Jason French, RN, finds satisfaction in helping the sick and injured who come to the Emergency Department at Baystate Medical Center, where he has been providing care for the past 10 years.
It wasn’t until his mid-twenties that French, of Wilbraham, decided to transition into a career in nursing after feeling unsatisfied in his job as a warehouse manager. He eventually found himself on the doorsteps of a local ambulance company where for three years he “worked the streets” answering 911 calls for a local ambulance company.
During that time, French spent his days attending American International College, where he earned his bachelor’s degree in Nursing. Soon afterwards, he left the road behind for the not unfamiliar territory of helping those in urgent need for care at the Baystate Medical Center Emergency Department.
May 6-12 is National Nurses Week, a time to recognize nurses around the country like French, including others at Baystate Health facilities throughout the area, for the important role they play in delivering the highest level of safe, quality care to their patients. Today’s nearly 3.4 million registered nurses in the United States constitute our nation’s largest health care profession. Nurses practice in diverse roles, such as clinicians, administrators, researchers, educators and policymakers.
“During National Nurses Week, we extend a special thank you to all of our nurses as they continue to deliver a higher state of caring to their patients. These talented registered nurses deserve special recognition for their efforts in delivering compassionate care, while encompassing the principles of safe and quality practice so ingrained in the nursing profession,” said Nancy Shendell-Falik, RN, MA, president of Baystate Medical Center and senior vice president for Hospital Operations.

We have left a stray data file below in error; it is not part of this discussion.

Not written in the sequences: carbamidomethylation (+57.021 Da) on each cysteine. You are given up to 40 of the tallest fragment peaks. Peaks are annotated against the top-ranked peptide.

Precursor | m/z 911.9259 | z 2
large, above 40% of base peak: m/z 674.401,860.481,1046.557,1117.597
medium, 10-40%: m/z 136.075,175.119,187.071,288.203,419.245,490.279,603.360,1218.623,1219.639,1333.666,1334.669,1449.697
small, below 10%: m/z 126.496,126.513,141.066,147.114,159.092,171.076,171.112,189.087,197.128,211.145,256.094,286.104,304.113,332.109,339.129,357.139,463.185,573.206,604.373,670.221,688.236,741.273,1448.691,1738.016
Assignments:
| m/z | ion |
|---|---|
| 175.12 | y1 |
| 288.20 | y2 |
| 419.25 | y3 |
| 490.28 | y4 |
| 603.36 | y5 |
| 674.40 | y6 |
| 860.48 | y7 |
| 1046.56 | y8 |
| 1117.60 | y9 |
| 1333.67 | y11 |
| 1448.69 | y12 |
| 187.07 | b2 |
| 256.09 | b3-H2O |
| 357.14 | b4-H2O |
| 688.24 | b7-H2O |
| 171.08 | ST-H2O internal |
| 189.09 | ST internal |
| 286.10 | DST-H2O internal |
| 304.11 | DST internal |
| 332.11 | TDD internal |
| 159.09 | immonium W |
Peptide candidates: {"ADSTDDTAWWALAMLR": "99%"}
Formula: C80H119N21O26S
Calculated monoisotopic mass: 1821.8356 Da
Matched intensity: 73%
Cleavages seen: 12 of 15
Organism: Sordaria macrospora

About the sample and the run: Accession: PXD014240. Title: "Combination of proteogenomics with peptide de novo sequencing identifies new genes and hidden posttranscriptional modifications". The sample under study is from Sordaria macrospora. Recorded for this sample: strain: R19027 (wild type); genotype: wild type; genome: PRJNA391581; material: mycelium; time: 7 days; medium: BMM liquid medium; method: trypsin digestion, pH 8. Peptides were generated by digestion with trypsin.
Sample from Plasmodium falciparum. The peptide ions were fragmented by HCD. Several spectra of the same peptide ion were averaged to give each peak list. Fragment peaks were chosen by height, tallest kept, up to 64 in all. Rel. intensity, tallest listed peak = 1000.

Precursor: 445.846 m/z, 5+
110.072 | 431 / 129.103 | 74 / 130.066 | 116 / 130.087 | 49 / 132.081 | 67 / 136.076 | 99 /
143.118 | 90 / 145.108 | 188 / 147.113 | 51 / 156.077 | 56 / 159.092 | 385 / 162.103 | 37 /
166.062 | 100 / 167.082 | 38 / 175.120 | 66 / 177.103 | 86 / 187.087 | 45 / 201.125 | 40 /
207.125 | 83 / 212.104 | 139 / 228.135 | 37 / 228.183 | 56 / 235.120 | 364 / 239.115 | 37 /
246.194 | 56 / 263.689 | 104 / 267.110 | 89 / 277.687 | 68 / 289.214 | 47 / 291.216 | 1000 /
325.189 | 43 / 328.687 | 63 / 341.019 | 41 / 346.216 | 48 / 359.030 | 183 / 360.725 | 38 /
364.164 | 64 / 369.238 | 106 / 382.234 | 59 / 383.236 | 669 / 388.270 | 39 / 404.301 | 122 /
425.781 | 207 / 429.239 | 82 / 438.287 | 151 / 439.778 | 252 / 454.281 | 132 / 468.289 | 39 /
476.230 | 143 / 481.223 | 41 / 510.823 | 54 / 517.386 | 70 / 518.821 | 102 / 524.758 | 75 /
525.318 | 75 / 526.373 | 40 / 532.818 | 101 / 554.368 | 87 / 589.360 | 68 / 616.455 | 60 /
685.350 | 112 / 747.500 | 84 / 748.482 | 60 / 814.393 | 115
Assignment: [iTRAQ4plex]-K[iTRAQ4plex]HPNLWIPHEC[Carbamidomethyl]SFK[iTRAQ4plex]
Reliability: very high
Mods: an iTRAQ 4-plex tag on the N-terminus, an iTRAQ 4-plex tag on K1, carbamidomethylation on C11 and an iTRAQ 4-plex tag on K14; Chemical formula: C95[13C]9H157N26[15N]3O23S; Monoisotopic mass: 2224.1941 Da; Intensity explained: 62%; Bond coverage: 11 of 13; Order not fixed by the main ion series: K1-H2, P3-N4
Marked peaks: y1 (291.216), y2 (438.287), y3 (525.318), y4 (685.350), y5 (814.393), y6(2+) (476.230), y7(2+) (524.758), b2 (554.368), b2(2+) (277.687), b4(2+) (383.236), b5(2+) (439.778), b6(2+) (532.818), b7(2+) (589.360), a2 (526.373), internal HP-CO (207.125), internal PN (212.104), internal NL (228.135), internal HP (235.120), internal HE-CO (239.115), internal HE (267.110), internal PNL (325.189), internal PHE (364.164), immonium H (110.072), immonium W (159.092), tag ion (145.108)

Would French recommend nursing to someone considering entering the profession?
“Yes,” he said.
“Nursing can be emotionally and physically draining. However, at the end of the day you can look back at what you’ve done and know that you have made a difference for someone by helping them in their time of need. So, it is an extremely rewarding career and one that is well-worth the effort it takes in college to earn your degree in nursing,” added French.
But, it’s not every nurse out of college who can transition immediately to an Emergency Department environment.
“It’s very fast-paced and requires specific knowledge in preparation for the variety of cases we see, some involving extensive, life-threatening injuries or illness,” said French.
The Baystate nurse said he also finds it rewarding to help new nurses in the Emergency Department, who are participating in the hospital’s Nurse Residency Program.
Baystate’s BSN Nurse Residency Program is a one-year curriculum for newly graduated registered nurses, offering hands-on clinical experience, in-depth learning through monthly seminars, participation in evidence-based projects, and ongoing professional development. New graduate nurses participating in the program gain invaluable experience with the mentoring guidance of Baystate staff nurses like French. Baystate supports new nurse graduates to help ensure the hospital has the nurses needed to provide exceptional patient care.
Sponsored by the American Nurses Association, National Nurses Week has as its 2016 theme, “Culture of Safety – It starts with You,” recognizing registered nurses as an indispensable component of the safety and quality of care of hospitalized patients.
Baystate Medical Center’s high quality nursing care earned its third designation in a row as a Magnet Hospital for Nursing Excellence – one of only nine hospitals in Massachusetts – adistinction that places the hospital’s nursing staff among the finest in the nation. Nationally, only about 7% of all health care organizations carry this prestigious Magnet designation.
For more information on Baystate Medical Center, visit baystatehealth.org/bmc.